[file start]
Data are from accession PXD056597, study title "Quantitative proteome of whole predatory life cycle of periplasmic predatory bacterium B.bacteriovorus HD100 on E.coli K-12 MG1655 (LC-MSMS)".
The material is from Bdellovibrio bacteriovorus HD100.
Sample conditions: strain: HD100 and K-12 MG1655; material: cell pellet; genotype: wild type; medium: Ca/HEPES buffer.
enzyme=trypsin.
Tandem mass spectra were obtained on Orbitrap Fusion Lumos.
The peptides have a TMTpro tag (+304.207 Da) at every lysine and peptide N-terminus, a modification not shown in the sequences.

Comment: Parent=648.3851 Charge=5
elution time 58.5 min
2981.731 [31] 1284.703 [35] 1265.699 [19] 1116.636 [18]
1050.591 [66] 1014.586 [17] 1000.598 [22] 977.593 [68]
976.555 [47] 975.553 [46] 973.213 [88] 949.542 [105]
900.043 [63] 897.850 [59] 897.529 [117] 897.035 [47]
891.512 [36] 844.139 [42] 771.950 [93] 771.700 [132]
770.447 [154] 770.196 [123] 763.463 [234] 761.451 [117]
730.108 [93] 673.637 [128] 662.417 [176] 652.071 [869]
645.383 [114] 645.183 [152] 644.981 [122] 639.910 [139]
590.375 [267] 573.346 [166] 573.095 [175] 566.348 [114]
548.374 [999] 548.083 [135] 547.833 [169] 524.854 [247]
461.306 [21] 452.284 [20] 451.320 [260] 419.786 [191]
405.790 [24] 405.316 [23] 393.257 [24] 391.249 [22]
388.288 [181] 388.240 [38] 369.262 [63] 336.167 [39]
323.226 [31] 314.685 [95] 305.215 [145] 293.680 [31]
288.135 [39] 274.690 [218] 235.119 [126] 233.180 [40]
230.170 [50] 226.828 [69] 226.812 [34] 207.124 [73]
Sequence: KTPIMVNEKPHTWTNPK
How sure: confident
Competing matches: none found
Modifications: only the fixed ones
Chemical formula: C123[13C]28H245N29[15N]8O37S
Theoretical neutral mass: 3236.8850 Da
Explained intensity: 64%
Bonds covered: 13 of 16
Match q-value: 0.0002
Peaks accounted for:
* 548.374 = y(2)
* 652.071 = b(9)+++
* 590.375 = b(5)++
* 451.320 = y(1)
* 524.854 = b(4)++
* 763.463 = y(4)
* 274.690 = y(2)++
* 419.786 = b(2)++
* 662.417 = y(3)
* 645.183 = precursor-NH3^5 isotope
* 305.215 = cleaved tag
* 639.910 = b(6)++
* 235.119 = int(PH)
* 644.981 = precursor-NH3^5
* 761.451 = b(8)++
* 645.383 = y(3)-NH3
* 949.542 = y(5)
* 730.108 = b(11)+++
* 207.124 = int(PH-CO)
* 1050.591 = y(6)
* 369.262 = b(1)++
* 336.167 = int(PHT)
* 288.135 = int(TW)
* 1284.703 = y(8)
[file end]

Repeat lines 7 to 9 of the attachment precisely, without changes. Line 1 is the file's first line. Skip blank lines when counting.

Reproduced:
Comment: Parent=648.3851 Charge=5
elution time 58.5 min
2981.731 [31] 1284.703 [35] 1265.699 [19] 1116.636 [18]